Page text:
At the Blake Archive, we strive for god-like workmanship. As such, proofreading for sinful mistakes is an important step in our process. Currently, we have several publications “on-deck” for publishing, but this means that several eyes have to pass over those documents. I am currently proofing a typographical work called Poetical Sketches.Continue reading
This past week in Charlottesville, I had the opportunity to attend two events hosted by the Association for Documentary Editing (ADE). The first of these was “camp edit,” or the Institute for Editing Historical Documents. In a week of seminars we covered a range of editing and publishing topics, from transcription, document search, and annotation to project management, modes of publication, and fundraising. I was glad to find this year’s program emphasized questions raised by digital technologies in addition to its core curriculum of transcription, annotation, proofing, indexing, project management, and publication. A session on digital tools for editing led by Andy Jewell, of the Willa Cather Archive and the University of Nebraska-Lincoln, was supplemented by conversations linking traditional scholarly editing topics to some of Andy’s experiences in the digital realm at UNL and before that with the Whitman Archive.
Some topics from the old core curriculum appeared less relevant to our work at the Blake Archive at first, but I found many underlying principles could inform our own practices, even where the means may be quite different. For example, during the session on indexing led by William Ferraro of the George Washington papers, I wasn’t sure that I would gain much practical knowledge as an assistant to a digital project without a traditional book index. As the seminar continued, however, I found myself thinking of indexing less as a way to direct users to specific pages in a book and more as a practice in the kind of constrained vocabulary description and document linking that power the searching, browsing, and sorting within a digital edition. We may have more options for how we structure those connections in a digital edition, but there is no less of a premium on transparency, usefulness, and efficiency for users in the way we structure relationships between objects and content.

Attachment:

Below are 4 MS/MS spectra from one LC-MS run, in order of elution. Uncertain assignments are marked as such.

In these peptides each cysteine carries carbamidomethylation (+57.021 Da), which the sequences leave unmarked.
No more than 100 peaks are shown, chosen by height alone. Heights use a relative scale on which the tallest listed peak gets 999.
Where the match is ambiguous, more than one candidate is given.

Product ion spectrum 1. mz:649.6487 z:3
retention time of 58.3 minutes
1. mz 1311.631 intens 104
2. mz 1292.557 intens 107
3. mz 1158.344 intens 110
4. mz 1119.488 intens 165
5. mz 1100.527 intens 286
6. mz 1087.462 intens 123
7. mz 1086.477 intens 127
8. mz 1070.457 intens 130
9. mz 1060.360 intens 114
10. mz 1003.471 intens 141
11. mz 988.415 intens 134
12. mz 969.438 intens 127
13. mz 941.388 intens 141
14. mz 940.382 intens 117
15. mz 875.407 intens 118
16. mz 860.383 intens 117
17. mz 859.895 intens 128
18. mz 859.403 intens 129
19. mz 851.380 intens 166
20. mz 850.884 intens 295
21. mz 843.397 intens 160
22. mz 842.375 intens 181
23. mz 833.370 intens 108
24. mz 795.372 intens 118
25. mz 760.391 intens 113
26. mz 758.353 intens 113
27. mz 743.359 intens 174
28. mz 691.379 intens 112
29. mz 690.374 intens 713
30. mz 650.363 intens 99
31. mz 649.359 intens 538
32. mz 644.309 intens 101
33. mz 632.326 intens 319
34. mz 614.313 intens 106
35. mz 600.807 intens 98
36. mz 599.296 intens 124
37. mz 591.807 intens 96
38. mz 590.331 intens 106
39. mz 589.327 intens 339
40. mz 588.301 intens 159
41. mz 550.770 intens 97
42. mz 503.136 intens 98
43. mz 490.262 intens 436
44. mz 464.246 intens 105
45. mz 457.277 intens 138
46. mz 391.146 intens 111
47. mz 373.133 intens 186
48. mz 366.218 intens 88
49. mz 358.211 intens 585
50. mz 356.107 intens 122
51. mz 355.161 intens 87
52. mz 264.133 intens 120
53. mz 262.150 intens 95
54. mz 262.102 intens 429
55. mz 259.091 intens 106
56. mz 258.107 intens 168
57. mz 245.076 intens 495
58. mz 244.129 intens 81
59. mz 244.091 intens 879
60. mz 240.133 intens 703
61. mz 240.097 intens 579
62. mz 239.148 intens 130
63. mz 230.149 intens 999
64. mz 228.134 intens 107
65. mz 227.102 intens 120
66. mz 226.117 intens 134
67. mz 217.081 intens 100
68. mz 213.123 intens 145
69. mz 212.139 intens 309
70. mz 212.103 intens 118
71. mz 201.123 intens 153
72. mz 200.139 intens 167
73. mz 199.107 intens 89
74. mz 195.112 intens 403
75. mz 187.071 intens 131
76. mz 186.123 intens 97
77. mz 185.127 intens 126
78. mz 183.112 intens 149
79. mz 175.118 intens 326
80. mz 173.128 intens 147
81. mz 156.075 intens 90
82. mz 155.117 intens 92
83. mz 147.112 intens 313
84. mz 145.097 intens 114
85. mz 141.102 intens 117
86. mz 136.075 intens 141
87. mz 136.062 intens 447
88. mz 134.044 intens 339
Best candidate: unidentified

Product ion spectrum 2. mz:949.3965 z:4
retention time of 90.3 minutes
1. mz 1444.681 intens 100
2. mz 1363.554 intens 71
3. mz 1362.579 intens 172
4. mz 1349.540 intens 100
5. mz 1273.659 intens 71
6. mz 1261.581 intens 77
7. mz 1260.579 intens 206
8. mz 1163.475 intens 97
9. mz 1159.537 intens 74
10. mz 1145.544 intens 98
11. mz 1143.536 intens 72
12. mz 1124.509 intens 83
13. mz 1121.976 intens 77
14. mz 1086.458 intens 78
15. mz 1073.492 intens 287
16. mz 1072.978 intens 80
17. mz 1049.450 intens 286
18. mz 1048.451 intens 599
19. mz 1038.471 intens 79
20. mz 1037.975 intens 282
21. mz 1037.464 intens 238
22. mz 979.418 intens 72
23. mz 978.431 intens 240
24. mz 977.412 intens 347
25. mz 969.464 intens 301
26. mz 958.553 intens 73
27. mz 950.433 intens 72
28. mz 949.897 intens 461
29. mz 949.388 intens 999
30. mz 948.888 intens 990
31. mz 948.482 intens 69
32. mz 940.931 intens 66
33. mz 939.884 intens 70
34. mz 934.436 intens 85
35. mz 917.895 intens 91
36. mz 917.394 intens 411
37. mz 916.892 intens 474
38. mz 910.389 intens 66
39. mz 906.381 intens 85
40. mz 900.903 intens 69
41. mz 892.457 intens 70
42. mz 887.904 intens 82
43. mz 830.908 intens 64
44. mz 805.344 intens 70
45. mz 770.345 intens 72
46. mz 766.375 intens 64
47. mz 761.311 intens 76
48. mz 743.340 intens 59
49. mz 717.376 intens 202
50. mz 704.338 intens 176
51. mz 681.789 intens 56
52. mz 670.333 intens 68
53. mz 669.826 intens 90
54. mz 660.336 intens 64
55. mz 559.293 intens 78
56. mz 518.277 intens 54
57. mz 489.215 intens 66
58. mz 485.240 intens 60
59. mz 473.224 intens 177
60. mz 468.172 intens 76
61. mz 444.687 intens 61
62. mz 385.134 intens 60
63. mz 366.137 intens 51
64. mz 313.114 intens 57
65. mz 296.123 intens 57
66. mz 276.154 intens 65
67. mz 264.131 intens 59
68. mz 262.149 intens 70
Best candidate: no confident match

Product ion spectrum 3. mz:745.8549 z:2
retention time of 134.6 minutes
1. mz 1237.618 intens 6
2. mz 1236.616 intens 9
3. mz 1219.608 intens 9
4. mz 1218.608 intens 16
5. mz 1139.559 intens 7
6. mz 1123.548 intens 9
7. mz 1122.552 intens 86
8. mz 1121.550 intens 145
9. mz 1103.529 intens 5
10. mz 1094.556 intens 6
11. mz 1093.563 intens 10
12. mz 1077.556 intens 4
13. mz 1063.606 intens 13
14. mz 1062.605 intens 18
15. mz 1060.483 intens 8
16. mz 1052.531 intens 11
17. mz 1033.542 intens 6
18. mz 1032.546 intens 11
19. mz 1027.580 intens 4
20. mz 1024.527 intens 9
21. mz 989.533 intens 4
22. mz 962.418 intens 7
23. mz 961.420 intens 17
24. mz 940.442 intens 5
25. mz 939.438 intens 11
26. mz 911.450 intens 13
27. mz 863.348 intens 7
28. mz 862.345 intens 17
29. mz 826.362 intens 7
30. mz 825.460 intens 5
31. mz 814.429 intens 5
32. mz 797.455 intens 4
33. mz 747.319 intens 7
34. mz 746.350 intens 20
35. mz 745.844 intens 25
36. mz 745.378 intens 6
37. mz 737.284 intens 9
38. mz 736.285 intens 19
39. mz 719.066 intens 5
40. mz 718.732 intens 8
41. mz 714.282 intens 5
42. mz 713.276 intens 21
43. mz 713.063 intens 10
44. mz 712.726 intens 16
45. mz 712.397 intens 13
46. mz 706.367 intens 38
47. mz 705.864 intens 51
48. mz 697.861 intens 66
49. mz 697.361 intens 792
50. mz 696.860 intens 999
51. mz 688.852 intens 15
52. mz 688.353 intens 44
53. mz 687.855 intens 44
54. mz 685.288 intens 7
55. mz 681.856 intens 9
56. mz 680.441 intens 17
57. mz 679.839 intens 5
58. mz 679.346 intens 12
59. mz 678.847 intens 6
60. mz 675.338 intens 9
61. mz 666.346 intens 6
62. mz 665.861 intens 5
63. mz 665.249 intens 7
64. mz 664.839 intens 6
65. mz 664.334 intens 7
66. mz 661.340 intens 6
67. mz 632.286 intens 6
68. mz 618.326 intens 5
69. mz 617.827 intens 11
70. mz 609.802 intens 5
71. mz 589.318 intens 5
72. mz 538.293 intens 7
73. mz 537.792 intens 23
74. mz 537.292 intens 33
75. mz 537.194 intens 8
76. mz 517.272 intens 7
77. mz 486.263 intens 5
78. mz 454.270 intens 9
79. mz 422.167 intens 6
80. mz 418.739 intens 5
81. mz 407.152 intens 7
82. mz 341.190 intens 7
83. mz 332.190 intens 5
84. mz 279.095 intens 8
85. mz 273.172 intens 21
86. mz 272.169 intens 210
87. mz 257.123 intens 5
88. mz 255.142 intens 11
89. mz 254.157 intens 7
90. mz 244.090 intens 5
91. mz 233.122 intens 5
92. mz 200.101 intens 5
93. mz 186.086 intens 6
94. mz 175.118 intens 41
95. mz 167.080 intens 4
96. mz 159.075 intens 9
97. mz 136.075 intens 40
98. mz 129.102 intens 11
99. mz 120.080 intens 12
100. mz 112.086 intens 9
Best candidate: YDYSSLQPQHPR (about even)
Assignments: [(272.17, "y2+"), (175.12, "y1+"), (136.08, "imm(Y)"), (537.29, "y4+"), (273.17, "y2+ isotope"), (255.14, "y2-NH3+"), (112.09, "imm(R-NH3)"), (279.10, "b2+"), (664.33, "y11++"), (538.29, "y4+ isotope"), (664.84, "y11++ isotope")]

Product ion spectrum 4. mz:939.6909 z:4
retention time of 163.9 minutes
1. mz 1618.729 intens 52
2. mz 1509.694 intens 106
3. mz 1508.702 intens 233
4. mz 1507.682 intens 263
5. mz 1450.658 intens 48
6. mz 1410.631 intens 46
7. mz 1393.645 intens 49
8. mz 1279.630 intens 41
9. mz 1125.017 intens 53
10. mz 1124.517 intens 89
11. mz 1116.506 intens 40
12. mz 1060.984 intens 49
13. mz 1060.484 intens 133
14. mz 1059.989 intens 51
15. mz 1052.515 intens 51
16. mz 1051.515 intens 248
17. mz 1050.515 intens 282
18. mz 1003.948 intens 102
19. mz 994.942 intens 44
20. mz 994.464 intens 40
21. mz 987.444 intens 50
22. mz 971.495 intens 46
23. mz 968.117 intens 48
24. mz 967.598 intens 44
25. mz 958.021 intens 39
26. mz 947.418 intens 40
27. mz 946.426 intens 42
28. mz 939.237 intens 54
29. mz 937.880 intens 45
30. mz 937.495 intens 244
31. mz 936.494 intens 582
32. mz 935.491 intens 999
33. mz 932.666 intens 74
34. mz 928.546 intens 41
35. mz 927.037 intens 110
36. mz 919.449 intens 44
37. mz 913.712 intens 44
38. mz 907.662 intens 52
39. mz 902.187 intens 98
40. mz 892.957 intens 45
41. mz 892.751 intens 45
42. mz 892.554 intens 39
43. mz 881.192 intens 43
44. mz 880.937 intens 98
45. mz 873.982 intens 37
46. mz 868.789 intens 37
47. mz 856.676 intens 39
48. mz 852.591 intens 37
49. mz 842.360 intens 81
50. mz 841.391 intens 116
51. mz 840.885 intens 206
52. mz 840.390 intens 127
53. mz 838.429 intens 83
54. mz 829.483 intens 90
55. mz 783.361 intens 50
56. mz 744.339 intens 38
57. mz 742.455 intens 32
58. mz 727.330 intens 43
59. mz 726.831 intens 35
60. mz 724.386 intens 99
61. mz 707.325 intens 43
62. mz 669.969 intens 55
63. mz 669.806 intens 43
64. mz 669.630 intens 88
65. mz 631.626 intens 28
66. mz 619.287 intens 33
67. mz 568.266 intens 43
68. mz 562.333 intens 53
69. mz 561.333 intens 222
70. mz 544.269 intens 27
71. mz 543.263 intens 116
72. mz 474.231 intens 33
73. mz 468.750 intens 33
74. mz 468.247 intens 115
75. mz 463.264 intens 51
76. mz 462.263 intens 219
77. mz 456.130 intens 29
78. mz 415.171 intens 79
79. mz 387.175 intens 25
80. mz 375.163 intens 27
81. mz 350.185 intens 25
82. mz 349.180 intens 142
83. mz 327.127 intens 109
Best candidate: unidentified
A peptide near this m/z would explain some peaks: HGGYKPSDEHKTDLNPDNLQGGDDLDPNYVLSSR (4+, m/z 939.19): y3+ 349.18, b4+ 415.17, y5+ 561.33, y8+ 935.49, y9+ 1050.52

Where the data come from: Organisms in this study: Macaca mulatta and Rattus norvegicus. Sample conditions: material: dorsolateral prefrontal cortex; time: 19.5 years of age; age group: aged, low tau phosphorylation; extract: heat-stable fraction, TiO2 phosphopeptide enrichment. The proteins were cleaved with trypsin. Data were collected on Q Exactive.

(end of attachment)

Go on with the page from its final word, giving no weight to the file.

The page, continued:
Having previous to my ADE experience spent little time around historical editions, I never quite got used to all the talk of “documents” at camp edit or in the ADE meeting that followed it. At the Blake Archive we usually only say “documents” to refer to the documentation we generate in the process of editing “works” and “objects”. This difference in speaking had me thinking about the questions I wanted to address in my own presentation to the ADE regarding how the manuscripts and letters projects in the Blake Archive have brought about some interesting changes in the way that editorial definitions based on the earlier illuminated books and visual designs have been applied and rationalized. I gleaned from the enthusiastic reception of an earlier presenter’s questioning of the durability of digital editions (she said she’d migrate to a digital edition when someone could show her how to read an electronic text without electricity, bringing to my mind the Olympic ads for NBC’s upcoming post-apocalyptic “Revolution”) that my intended discussion of some of the peculiarities of our XML tag set for manuscript transcriptions might not be the most compelling choice for the group assembled. In my presentation about the letters in our edition not in Blake’s hand, titled “Complicated Correspondence: Editing the Letters William Blake Did Not Write,” I expanded on some of the less overtly technical repercussions of earlier precedents set in the Blake Archive to the work we’re doing now on new types of objects and works. My argument was that the usages of “works”, “copies,” and “objects,” even when used as literally and diplomatically as they have been in the Blake Archive, become another layer of technology mediating users’ access to content. As much a technology as the codex or digital machines used to flip or navigate pages, these terms require continual re-inspection as they are applied to new ends.
Along these lines, I am excited to hear our editors are planning to push more of the documentation for the Archive onto the public site in the near future. Hopefully such a move will encourage us to keep our editorial machinery well oiled, in addition to providing a resource for other editorial projects.Continue reading
This is the William Blake Archive’s newest experiment: blogging about upcoming publications, what we do behind the scenes, and digital humanities in general. We are a motley crew of graduate students, professors, and independent scholars working from multiple campuses across several states. In the near future you might expect thrilling tales of manuscript encoding, tag set discussions, publication announcements, and more.Continue reading